Searching over 5,500,000 cases.


searching
Buy This Entire Record For $7.95

Official citation and/or docket number and footnotes (if any) for this case available with purchase.

Learn more about what you receive with purchase of this case.

PRG-SCHULTZ USA, INC. v. GOTTSCHALKS

United States District Court, N.D. California


October 17, 2005.

PRG-SCHULTZ USA, INC., a Georgia corporation, Plaintiff,
v.
GOTTSCHALKS, INC., a Delaware corporation, Defendant.

The opinion of the court was delivered by: MAXINE CHESNEY, District Judge

ORDER GRANTING DEFENDANT'S MOTION TO TRANSFER VENUE; VACATING HEARING
Before the Court is defendant Gottschalks, Inc.'s ("Gottschalks") motion, filed September 14, 2005, to transfer the above-titled action from the Northern District of California ("Northern District") to the Eastern District of California ("Eastern District"), pursuant to 28 U.S.C. § 1404(a). Plaintiff PRG-Schultz USA, Inc. ("PRG") has filed opposition to the motion, to which Gottschalks has replied. Having considered the papers submitted in support of and in opposition to the motion, the Court finds the motion appropriate for decision without oral argument, see Civil L.R. 7-1(b), and hereby VACATES the hearing scheduled for October 21, 2005. For the reasons set forth below, the motion is GRANTED.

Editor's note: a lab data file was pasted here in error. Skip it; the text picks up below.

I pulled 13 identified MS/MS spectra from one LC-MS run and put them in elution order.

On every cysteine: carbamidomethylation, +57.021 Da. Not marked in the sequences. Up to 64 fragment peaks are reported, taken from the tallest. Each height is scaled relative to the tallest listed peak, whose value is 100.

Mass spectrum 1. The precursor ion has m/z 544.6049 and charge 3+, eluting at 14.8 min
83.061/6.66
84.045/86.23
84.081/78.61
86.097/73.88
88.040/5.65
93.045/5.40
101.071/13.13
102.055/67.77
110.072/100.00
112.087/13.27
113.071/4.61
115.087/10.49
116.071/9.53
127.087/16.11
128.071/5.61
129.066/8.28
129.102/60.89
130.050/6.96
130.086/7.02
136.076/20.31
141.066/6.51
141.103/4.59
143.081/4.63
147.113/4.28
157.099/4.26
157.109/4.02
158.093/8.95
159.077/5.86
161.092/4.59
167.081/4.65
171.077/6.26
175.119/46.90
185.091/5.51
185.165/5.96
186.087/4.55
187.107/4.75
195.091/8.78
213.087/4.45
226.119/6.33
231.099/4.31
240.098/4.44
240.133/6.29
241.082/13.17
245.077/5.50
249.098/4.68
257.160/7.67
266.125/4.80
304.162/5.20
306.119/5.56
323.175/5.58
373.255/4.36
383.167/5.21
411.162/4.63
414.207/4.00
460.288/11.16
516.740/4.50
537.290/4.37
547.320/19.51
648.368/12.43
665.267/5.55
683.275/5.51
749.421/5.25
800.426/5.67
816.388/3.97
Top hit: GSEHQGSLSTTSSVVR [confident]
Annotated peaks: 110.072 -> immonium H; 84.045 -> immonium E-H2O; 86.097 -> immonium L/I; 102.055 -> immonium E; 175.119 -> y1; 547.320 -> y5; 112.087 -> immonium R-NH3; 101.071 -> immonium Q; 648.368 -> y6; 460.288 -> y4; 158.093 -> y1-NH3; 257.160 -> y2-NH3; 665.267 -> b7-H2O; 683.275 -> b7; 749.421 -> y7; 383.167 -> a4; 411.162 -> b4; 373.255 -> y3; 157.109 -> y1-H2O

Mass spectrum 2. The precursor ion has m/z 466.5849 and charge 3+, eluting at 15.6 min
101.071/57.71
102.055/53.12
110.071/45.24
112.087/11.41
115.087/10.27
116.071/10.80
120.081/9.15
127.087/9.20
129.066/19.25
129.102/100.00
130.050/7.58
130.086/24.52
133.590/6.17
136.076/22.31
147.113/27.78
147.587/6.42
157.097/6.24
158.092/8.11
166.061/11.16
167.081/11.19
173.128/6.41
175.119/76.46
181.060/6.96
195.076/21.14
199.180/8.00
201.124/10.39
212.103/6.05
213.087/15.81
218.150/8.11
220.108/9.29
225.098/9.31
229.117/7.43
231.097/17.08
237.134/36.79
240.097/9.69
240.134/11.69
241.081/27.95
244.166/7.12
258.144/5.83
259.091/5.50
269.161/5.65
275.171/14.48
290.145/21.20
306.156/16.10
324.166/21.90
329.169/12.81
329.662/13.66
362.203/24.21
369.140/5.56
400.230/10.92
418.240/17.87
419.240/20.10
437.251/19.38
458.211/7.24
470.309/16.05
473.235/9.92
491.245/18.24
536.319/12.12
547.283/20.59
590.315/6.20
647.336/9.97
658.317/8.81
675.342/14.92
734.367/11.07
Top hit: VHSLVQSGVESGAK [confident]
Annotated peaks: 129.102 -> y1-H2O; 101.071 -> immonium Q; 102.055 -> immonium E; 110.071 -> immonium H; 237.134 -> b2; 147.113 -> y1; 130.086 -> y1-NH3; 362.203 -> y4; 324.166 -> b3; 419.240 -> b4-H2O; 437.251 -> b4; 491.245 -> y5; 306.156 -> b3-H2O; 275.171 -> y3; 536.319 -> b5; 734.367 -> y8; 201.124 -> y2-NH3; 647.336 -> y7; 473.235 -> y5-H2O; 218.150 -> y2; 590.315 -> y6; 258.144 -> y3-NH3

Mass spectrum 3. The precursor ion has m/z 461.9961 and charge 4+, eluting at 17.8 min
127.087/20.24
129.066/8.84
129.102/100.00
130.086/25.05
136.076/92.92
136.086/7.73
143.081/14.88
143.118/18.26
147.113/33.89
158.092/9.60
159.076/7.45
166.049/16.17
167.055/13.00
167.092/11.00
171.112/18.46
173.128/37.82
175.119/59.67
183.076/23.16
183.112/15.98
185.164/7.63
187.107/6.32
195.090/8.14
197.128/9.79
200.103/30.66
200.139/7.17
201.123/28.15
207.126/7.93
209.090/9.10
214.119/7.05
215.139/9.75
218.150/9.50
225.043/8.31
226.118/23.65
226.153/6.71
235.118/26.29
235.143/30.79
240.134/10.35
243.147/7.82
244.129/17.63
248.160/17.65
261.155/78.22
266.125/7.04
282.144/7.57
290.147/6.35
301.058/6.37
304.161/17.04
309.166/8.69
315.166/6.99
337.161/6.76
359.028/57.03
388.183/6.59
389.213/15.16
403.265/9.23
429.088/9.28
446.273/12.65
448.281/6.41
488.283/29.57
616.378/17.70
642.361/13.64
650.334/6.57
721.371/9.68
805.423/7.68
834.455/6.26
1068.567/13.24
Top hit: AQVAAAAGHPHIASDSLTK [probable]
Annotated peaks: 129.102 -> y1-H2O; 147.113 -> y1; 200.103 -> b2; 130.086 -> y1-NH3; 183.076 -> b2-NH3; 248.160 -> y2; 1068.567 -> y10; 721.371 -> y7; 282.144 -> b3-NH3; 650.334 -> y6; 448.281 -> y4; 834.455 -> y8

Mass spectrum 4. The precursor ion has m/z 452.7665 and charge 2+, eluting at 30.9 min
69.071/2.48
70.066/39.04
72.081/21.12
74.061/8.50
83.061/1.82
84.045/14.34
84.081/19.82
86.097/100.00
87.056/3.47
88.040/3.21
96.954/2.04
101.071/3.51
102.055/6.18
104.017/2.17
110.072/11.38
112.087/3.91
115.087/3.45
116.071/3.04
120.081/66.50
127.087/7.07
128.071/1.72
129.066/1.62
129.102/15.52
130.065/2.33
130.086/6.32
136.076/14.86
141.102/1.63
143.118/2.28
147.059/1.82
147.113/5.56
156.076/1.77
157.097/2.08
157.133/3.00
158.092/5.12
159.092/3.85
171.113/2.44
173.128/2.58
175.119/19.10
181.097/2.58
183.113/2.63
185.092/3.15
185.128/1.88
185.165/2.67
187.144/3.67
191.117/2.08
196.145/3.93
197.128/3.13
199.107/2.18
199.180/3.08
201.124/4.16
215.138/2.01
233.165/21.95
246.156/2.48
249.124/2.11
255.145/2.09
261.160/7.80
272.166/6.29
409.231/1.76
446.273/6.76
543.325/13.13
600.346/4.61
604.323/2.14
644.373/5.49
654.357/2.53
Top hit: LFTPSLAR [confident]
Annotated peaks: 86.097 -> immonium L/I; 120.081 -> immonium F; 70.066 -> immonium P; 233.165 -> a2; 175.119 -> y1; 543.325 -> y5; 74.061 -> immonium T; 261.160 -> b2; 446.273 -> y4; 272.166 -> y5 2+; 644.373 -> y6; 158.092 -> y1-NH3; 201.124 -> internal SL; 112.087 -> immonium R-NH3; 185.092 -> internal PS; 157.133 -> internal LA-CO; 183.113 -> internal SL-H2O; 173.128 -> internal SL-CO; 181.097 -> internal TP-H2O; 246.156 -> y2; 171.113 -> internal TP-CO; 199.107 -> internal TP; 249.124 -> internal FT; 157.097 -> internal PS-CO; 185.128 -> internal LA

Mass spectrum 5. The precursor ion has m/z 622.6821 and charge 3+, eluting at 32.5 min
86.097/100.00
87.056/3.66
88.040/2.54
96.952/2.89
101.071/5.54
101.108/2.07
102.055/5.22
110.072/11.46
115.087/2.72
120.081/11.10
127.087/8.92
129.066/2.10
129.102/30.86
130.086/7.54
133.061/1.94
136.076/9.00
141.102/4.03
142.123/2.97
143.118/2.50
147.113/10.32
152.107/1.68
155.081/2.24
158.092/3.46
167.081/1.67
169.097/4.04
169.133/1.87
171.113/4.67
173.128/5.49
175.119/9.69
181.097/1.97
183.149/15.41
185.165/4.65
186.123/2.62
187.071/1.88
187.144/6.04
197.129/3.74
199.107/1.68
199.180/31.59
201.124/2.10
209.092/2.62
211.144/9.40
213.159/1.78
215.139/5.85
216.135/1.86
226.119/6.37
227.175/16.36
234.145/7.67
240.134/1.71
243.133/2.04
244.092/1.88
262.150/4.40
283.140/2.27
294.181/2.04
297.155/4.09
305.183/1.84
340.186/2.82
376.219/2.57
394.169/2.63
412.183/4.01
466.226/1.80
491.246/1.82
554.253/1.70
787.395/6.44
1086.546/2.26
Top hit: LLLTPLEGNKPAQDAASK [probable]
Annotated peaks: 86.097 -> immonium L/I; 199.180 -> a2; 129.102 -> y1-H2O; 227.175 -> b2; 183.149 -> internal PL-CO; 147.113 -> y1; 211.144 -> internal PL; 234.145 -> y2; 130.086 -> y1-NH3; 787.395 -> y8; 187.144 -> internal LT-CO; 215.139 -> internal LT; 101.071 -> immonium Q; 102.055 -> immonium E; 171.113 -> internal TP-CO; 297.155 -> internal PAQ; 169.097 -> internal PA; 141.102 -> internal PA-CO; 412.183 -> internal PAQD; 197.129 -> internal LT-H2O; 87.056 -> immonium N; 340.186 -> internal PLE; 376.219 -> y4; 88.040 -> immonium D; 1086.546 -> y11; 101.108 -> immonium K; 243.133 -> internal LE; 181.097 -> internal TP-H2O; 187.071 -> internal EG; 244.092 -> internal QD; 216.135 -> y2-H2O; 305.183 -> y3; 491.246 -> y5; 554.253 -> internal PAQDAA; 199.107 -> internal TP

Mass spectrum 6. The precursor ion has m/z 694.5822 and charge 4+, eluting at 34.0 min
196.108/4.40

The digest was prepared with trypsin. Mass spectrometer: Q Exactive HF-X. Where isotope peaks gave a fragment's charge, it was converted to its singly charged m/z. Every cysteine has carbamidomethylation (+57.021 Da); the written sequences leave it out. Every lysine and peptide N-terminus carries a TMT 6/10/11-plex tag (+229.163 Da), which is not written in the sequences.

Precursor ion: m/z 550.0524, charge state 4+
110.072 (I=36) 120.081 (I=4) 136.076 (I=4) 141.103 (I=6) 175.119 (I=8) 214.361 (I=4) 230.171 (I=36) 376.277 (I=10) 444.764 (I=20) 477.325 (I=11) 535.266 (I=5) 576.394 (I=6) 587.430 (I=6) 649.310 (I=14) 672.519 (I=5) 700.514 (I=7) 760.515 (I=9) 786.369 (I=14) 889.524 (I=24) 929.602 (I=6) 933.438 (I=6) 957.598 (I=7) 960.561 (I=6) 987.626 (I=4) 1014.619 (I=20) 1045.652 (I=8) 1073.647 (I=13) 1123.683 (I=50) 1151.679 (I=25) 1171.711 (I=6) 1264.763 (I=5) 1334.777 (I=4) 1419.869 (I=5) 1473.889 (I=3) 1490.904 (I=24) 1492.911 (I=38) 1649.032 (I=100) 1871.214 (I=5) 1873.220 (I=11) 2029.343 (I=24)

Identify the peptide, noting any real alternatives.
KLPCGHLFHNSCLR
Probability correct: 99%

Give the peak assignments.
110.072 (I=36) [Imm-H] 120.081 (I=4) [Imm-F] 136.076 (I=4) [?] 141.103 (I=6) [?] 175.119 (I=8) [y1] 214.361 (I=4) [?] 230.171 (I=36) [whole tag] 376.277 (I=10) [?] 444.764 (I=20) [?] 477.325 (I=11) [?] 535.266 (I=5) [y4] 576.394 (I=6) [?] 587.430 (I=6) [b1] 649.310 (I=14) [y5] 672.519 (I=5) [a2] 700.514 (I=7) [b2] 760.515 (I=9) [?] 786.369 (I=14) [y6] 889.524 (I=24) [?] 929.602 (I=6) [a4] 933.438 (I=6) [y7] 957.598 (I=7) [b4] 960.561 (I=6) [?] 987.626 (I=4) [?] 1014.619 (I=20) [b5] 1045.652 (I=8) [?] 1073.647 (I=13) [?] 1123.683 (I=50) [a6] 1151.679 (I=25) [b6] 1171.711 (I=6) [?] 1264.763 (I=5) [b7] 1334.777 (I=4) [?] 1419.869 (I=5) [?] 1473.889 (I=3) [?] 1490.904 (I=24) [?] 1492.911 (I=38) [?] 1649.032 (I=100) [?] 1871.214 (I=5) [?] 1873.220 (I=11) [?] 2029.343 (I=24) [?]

BACKGROUND

  In the instant action, PRG seeks damages for breach of a written agreement, entered into June 24, 2003 ("Audit Agreement"), by which PRG agreed to perform an audit of Gottschalks' store real estate leases in exchange for thirty to thirty-five percent of all monies recovered, credits received, or savings recognized from the audit. (See Compl. ¶ 1.) PRG alleges that although Gottschalks has recovered payments from its landlords as a result of PRG's audit, Gottschalks has failed to pay PRG all of the fees owed to PRG pursuant to the parties' Audit Agreement. (See id.)